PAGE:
There’s some good general information out there about aeration — including a great article by Rick Weidman in the March/April issue of POND Trade Magazine on how profitable lake aeration and maintenance programs can be — but there’s very little readily available information about the mechanics of aeration. A good working foundation in the dynamics
of subsurface aeration will help you and your customers achieve cleaner, clearer ponds and lakes that require fewer cleanups, cost less to maintain and provide a great source of additional income.
The Importance of Proper Oxygen Levels Year-Round
First, let’s go over why proper oxygen levels are critical, in both summer and winter, to keep your ponds and lakes clean and clear. Of course, all fish, animals and plants require oxygen to live, so keeping oxygen levels as high as possible keeps fish, frogs, plants and other life happy and healthy.
The amount of oxygen that water can carry goes down as temperatures go up, so the heat of summer can be stressful, especially when there’s no breeze to help mix the air into the water. The lowest oxygen levels occur on still summer nights just before dawn, when photosynthesis reverses and plants pull oxygen (O2) out of the water and exhale carbon dioxide (CO2) into it. The warmth of the water also increases metabolic rates of plants and animals, so fish require more oxygen just as levels decline.
Winter waters hold more oxygen, but when water gets too cold and freezes, ice can seal off the surface, cutting off the supply of oxygen available to fish and other aquatic organisms and allowing carbon dioxide to build up to lethal levels. Snow cover makes things worse, reducing the amount of light so aquatic plants can’t produce O2 and consume the CO2.
The bubbles of an air diffuser set just below the surface will circulate warmer water upwards to melt a small hole in the ice, even under extreme conditions. The photo below shows an ice tube that formed as the bursting bubbles re-froze immediately in temperatures of 20 degrees below zero Fahrenheit, but the aerator was still able to keep oxygen levels up and fish safe. It’s important to keep the air diffuser shallow in the winter, so the deepest waters, which are the warmest in wintertime, aren’t disturbed. My friend Warren Franz tells of intentionally setting a diffuser at the bottom in a small, deep pond to test what would happen in a Wisconsin winter. The rising bubbles kept the water in motion while the water temperature dropped below 32 degrees, until finally, the supercooled pond froze all at once — solid ice to the bottom, 13 feet down!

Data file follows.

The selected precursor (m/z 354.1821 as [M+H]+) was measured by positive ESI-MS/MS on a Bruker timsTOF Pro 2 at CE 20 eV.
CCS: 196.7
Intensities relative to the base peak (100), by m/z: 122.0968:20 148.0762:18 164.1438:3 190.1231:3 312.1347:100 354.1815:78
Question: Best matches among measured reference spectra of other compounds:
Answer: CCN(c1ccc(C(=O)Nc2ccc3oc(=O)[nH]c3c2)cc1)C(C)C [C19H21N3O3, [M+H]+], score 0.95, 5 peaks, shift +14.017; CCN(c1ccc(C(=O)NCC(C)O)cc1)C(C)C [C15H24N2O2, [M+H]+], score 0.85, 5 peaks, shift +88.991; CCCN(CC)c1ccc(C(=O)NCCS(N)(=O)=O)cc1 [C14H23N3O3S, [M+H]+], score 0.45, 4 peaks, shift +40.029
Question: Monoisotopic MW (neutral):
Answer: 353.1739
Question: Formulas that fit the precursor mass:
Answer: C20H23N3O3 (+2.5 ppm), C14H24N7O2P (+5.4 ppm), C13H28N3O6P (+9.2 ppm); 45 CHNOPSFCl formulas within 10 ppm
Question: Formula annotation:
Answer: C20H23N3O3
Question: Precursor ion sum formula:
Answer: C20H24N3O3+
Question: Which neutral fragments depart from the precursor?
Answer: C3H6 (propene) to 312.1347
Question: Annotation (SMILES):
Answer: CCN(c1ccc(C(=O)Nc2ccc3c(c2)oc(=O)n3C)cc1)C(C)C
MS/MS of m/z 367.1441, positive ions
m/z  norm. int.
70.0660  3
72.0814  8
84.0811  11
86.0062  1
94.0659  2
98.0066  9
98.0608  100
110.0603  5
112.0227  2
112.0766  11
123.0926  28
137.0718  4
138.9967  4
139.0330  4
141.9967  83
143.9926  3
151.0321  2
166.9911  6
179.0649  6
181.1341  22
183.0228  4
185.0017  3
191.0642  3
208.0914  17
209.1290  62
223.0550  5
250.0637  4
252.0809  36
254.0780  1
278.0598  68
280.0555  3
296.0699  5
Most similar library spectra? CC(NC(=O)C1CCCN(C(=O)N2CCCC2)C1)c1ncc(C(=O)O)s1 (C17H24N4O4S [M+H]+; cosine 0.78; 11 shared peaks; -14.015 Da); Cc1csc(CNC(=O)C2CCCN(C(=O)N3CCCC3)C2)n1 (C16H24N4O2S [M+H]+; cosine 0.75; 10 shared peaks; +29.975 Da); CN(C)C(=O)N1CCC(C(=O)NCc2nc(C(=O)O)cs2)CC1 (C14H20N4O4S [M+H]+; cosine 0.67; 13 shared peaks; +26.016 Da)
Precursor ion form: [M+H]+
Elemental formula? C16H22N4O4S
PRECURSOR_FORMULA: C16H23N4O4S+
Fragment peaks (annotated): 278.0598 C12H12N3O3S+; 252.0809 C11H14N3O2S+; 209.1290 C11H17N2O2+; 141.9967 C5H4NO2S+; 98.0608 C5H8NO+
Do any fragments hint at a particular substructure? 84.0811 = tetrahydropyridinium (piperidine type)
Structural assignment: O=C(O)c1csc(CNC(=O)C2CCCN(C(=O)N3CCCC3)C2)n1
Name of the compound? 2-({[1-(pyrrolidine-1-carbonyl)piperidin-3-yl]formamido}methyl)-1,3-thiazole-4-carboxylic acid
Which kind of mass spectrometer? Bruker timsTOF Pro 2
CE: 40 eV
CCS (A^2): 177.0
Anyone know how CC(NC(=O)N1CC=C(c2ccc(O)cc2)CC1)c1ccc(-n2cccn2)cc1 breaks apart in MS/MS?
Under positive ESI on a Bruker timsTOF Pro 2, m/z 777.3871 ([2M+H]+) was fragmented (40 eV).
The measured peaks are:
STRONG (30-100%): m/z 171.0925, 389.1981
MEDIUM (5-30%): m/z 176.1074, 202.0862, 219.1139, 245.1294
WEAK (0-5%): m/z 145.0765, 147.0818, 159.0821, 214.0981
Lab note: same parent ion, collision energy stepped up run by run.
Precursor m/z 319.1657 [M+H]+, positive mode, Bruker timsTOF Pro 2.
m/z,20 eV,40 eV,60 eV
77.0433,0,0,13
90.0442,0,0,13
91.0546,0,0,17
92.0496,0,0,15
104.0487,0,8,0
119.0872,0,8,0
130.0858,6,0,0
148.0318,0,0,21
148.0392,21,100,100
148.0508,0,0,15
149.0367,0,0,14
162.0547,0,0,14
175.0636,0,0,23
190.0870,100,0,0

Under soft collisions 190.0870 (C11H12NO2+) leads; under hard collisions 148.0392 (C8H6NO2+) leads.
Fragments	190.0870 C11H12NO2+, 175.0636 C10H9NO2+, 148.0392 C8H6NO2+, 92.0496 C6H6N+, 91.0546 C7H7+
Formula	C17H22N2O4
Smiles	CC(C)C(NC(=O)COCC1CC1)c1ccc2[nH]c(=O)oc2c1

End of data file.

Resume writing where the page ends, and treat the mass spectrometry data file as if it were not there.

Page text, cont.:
But aeration isn’t just important for animals and plants — they’re only two thirds of the story. Bacteria, the third group of organisms in the aquatic cycle, convert wastes and toxins to nutrients that feed plants and animals alike at the very base of the food chain … and once again, oxygen plays a critical role.
Bacteria such as the nitrogen-converting bacteria that turn toxic ammonia to plant-feeding nitrates are aerobic; they require oxygen. Other bacteria have the faculty of digesting wastes either way, with or without oxygen, which makes them facultative heterotrophs, but even if they can work anaerobically, they metabolize wastes far better with a ready supply of oxygen.
Think of bacteria as engines that work tirelessly converting ammonia and organic wastes to nutrients for higher organisms. Oxygen is just as essential to their performance as it is in an internal combustion engine, and for the same reasons. A gasoline or diesel motor may still fire up with a clogged air filter, but it will run more slowly and inefficiently, smoking and stinking — and the same goes for bacteria. Without oxygen, aerobic bacteria can’t “burn” ammonia, and heterotrophic bacteria consume wastes more slowly and produce smelly, toxic methane and hydrogen sulfide.
On the other hand, given enough oxygen, aerobic bacteria will convert ammonia from animal wastes into nitrates that then get consumed by plants. Heterotrophic bacteria break down the sludge at the bottom of the pond or lake, removing nutrients that would otherwise fuel algae blooms. Aeration supercharges these reactions, increasing both ammonia conversion and sludge digestion exponentially. The rising bubbles of a well-designed and well-placed aeration system can even create powerful currents that bring the anaerobic sludge at the bottom up into the water column, allowing half a foot of muck per year to be converted to carbon dioxide and just bubble away! Sure beats shoveling that sh—…uh, stuff!